On the water, operational efficiency is essential for battery-powered boats. At 15 knots the display indicated that we “burned” 11.5 kW (actually a total of 23 kW), or approximately 1.3 kWh per statute mile, validating the inclusion of the fixed foil that helps boost speed and moderates range anxiety. Regarding range: During his presentation, Rebele showed a picture of the GPS track the boat laid down while doing a loop around Lake Washington, a distance of approximately 35 nautical miles, in 3.5 hours on one battery charge.
Recharging via a Level I charger (110V) takes 30 hours to go from 50% to full charge, according to Pure Watercraft’s published specs. Level II charging (220V) takes five hours to do the same, while Level III (DC fast charge and supercharging) theoretically will boost the 66-kWh battery from zero to 80% capacity in an hour. Rebele said low-cost Electric Vehicle Supply Equipment (EVSE) enables him to charge the boat overnight using a split 240V line from a dryer outlet. To keep cool at these specifications, the battery needs fresh air, which is supplied through the starboard cowling forward of amidships. Unlike the cylindrical 18650 lithium-ion cells in Pure Watercraft’s own 9.6-kWh battery packs, the GM-supplied Chevy Bolt batteries use pouch cells. The battery chemistry is closely guarded, but as EV batteries go, most work with NMC622 chemistry, which consists of six parts nickel and two parts each of manganese and cobalt. “GM does not alter the battery pack for us,” Rebele said. “We enclose it in a compartment in our composite hull. For cooling, we use the same charger and chiller as in a GM car; nothing special is needed. The heat exchanger is placed in the helm [console], which helps limit exposure to salt spray.”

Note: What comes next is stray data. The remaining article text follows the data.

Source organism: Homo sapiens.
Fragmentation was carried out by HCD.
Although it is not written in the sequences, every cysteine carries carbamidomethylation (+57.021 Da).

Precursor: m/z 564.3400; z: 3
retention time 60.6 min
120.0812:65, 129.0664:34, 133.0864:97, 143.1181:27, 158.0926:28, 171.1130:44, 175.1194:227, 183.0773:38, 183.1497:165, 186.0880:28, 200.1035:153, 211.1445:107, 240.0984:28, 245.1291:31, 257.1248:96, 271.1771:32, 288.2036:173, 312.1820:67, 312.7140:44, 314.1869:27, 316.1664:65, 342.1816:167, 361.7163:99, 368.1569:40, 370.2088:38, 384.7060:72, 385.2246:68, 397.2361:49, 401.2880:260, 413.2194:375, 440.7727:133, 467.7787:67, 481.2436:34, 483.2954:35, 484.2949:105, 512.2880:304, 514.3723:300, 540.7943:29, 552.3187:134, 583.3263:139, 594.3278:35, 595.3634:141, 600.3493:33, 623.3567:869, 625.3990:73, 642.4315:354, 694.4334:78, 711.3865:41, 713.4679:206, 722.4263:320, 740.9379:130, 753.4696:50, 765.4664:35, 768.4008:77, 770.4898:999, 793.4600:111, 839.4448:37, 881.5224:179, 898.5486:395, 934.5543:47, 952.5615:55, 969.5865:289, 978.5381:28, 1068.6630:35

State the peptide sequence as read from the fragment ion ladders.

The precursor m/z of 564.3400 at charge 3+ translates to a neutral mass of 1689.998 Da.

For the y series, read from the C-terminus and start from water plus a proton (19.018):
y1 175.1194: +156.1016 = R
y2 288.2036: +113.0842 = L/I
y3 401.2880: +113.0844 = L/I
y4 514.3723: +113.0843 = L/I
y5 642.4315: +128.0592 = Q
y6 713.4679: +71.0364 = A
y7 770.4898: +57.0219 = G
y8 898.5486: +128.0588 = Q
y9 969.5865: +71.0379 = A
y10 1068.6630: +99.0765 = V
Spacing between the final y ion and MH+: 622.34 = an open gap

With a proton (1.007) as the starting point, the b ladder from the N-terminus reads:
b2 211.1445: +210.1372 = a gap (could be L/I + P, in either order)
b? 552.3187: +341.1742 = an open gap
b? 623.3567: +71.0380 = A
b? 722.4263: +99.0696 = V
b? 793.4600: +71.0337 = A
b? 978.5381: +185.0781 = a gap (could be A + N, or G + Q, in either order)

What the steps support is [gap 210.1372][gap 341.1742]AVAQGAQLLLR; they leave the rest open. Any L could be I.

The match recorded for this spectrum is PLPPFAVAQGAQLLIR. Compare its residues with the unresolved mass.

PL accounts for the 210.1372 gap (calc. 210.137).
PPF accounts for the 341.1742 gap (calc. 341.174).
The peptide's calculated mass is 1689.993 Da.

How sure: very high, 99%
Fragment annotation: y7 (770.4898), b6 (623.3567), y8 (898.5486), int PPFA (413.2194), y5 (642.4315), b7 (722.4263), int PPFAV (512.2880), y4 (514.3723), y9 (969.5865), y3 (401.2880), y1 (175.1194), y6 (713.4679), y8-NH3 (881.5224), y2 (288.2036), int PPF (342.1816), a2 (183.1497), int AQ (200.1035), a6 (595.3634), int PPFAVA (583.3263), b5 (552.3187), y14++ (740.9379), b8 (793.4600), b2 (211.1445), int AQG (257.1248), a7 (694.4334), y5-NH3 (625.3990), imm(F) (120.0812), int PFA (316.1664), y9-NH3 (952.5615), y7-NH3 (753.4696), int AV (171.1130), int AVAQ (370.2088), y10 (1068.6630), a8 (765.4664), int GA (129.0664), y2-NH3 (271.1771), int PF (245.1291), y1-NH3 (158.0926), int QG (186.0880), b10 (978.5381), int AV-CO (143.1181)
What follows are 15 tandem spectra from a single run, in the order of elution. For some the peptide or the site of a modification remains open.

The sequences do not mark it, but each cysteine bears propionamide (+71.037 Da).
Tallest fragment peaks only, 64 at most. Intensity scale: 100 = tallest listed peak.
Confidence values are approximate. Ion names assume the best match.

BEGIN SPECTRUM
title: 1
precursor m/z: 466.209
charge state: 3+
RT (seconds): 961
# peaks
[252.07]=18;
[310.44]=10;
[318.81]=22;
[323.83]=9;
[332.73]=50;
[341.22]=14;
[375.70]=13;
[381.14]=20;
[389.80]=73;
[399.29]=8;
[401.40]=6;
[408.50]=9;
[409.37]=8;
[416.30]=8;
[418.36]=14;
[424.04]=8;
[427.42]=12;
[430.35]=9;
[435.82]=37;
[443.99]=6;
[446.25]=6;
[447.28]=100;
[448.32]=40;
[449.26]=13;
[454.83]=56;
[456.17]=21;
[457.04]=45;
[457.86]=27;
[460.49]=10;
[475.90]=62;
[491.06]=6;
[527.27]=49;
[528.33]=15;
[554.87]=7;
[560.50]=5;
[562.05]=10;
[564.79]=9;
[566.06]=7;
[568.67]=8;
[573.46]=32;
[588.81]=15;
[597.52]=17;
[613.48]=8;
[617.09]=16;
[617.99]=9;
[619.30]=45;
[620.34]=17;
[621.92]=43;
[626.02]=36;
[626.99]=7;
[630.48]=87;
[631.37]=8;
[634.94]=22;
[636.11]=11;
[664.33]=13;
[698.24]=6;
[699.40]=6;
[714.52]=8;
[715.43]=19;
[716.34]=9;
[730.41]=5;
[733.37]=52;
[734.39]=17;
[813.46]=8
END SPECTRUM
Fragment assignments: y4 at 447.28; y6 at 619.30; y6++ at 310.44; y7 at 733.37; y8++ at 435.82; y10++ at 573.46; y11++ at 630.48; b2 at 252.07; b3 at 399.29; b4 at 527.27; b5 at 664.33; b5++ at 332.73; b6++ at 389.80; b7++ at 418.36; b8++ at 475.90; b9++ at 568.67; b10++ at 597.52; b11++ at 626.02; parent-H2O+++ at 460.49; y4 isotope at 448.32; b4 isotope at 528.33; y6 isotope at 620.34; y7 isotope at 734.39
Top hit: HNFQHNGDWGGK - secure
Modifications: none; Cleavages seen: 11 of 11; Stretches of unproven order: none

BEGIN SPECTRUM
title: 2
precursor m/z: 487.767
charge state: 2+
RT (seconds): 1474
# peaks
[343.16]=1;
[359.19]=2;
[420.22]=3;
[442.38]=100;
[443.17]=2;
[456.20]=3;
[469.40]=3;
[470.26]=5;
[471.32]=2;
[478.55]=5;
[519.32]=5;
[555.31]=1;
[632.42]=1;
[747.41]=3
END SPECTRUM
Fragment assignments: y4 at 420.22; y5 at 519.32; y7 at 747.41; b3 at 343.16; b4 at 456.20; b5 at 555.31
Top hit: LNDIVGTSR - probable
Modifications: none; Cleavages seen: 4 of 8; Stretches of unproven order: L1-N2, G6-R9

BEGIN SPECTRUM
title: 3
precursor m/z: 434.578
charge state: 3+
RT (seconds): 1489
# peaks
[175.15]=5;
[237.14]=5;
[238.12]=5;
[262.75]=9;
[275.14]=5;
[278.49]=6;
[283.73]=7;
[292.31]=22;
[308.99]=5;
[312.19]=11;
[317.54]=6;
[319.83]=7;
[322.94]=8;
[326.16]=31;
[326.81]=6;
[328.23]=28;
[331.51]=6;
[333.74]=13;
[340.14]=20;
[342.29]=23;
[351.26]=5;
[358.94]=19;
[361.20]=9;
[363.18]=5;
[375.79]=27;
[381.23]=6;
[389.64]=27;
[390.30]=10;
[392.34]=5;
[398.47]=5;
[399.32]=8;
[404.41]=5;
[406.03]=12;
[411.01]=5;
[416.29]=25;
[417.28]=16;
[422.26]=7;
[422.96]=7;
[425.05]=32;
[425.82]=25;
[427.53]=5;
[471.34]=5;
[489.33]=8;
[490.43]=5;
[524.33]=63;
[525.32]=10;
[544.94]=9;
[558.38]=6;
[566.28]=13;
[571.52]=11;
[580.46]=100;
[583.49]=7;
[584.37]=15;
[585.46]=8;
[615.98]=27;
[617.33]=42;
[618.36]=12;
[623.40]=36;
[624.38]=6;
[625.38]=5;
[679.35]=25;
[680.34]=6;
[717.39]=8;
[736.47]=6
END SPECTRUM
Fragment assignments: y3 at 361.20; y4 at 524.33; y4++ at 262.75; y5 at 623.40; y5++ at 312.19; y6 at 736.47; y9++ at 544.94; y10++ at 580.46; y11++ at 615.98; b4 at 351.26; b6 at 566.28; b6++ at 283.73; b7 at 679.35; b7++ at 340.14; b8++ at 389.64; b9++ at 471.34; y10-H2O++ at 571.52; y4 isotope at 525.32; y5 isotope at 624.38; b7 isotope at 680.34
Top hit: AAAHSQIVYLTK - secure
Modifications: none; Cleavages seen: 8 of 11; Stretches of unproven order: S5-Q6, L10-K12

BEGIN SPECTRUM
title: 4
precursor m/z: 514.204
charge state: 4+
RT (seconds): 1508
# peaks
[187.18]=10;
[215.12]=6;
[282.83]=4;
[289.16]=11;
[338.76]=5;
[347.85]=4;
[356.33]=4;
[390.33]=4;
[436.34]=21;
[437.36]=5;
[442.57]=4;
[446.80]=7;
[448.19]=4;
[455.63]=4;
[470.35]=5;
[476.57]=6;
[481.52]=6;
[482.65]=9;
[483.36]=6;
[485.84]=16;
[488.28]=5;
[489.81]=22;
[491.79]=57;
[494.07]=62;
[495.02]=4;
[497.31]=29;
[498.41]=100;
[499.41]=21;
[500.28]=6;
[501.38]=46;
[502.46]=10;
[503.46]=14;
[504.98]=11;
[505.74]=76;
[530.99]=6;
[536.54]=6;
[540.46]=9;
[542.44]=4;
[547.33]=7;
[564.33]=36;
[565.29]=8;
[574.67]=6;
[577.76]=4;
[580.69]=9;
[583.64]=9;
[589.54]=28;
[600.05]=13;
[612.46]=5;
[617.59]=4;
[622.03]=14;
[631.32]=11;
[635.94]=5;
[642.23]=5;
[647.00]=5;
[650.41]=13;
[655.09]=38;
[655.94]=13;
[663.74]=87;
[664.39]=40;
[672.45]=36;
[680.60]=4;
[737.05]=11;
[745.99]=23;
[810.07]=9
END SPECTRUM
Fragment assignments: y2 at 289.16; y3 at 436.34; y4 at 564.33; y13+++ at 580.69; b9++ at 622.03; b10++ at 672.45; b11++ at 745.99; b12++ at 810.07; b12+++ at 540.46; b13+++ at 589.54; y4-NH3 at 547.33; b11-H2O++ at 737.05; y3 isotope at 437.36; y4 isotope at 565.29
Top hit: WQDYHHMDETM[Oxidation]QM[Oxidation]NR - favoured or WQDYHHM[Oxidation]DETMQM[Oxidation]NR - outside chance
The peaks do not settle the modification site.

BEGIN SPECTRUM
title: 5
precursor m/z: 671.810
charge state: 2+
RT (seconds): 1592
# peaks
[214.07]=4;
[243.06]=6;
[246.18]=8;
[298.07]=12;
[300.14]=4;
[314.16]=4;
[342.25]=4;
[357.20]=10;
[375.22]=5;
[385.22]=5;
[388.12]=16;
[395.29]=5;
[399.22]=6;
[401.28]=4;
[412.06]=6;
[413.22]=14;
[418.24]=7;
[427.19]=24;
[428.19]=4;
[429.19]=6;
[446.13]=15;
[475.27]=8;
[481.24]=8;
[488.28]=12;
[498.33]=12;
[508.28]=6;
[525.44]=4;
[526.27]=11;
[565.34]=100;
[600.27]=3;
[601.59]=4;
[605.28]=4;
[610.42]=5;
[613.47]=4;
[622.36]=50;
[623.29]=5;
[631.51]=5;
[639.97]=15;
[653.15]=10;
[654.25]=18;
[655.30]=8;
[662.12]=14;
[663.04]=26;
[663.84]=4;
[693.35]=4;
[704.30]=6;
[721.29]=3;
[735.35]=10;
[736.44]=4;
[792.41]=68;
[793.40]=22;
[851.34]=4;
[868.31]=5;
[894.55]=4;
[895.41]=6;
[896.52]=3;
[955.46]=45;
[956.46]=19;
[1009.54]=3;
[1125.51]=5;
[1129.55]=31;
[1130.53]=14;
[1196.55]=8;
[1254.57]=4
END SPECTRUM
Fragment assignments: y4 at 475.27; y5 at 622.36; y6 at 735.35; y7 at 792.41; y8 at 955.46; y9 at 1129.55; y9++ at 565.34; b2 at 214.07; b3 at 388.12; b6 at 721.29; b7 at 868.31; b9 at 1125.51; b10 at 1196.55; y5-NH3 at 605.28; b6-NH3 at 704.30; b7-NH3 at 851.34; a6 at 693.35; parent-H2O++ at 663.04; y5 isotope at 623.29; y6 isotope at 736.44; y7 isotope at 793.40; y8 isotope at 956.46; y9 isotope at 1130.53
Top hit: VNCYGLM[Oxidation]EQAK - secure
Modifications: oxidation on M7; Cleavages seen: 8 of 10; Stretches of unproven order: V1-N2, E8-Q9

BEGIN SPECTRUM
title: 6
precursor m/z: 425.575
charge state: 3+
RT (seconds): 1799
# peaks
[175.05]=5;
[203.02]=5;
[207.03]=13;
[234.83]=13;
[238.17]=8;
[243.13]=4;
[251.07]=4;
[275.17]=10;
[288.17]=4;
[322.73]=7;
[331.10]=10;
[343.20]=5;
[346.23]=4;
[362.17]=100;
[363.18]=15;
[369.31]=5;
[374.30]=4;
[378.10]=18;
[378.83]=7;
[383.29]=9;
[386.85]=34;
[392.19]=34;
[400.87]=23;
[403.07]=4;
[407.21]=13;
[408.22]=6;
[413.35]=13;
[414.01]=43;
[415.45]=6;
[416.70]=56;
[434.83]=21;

A couple of years ago GM and its supplier LG Energy upgraded the Bolt’s battery to offer better range but encountered problems that were attributed to manufacturing defects. After several cars had caught on fire without being in an accident, GM recalled approximately 140,000 vehicles to replace their battery packs, which reportedly cost the automaker $1.8 billion. Earlier this year, GM announced it is retiring the Chevy Bolt, in favor of larger models on a different battery technology.